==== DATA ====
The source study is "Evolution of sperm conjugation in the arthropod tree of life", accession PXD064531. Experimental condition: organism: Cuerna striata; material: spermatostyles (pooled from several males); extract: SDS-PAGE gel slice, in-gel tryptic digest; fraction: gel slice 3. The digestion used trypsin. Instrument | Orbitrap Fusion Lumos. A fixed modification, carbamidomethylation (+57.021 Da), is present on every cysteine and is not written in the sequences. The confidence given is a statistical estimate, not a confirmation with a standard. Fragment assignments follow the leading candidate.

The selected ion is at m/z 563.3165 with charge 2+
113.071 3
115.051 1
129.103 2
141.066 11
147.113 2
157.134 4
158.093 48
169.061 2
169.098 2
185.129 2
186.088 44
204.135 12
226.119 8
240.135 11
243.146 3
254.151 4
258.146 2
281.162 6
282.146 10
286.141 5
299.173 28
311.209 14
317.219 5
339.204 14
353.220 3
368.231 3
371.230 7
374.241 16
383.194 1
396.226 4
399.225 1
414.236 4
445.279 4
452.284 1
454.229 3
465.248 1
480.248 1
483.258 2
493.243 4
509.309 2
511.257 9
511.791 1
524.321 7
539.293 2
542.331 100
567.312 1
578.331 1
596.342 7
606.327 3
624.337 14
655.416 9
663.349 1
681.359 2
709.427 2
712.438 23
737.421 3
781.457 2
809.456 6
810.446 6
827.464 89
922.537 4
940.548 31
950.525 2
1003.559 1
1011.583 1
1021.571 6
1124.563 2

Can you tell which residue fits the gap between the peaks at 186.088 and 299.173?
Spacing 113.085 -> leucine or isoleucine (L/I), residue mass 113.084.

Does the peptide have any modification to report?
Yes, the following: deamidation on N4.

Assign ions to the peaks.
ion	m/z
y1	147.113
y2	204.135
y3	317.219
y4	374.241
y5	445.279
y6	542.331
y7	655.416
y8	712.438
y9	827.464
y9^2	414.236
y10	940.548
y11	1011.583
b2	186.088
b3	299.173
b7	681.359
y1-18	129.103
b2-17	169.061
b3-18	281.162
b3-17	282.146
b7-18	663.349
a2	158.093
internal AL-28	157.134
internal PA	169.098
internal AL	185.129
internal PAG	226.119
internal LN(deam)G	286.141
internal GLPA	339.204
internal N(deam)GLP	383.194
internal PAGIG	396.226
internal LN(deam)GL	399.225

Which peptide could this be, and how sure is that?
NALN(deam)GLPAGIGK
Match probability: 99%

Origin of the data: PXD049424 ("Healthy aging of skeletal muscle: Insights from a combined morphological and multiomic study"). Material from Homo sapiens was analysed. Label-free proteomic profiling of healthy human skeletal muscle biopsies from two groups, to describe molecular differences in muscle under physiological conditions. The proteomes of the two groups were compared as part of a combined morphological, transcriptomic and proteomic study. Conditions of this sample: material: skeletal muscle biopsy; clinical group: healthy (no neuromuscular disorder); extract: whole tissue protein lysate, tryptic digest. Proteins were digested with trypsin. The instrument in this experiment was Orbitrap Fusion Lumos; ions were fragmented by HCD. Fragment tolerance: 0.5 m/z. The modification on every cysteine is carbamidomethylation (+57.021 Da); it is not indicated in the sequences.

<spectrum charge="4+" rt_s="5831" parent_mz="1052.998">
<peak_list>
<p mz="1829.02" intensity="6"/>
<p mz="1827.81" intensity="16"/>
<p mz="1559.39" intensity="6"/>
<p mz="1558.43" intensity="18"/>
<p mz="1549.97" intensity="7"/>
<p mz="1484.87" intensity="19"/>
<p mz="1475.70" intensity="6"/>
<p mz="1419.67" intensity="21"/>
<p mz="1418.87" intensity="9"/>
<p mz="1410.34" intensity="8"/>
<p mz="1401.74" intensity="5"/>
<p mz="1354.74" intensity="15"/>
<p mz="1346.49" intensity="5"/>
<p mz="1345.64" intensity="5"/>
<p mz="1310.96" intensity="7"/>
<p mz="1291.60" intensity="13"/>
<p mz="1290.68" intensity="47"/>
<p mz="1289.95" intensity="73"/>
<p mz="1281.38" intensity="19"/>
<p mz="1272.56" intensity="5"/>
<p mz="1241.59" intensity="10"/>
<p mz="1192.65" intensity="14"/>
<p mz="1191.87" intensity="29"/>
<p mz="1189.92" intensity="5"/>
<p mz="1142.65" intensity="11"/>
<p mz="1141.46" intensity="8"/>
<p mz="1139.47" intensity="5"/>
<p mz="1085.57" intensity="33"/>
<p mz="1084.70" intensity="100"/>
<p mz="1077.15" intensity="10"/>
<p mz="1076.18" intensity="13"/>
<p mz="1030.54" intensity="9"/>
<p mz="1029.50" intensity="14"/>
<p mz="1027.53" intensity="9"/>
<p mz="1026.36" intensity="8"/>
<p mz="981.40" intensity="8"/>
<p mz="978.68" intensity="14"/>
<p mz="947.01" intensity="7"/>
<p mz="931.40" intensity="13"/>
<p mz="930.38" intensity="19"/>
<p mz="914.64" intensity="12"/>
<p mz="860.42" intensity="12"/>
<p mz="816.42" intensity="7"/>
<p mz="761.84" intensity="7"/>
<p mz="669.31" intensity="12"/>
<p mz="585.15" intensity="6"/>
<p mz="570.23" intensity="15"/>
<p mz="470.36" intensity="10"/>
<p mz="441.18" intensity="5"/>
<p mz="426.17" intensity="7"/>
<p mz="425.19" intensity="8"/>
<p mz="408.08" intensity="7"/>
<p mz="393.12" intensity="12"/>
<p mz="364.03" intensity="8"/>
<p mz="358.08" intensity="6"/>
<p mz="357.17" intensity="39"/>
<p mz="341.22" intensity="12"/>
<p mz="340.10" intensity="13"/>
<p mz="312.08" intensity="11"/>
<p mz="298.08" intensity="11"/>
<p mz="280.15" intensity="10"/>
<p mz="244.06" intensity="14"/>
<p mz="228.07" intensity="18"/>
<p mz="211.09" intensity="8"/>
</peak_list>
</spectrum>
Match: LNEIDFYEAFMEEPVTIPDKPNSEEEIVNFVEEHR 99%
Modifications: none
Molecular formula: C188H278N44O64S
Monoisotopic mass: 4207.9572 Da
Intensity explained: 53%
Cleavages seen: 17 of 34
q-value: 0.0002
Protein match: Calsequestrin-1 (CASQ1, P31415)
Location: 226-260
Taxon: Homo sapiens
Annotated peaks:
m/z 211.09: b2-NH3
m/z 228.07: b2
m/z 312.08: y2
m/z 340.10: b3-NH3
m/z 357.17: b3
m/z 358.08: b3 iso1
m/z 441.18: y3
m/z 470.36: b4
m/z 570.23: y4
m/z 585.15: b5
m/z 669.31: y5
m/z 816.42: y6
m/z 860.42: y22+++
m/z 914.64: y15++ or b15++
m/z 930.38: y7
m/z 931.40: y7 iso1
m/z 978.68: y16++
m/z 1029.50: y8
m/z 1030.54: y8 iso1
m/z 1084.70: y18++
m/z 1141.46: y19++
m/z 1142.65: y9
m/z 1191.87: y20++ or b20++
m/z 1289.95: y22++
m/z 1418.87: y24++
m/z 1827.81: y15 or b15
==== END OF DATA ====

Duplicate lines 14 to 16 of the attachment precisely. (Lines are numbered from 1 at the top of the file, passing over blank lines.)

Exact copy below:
204.135 12
226.119 8
240.135 11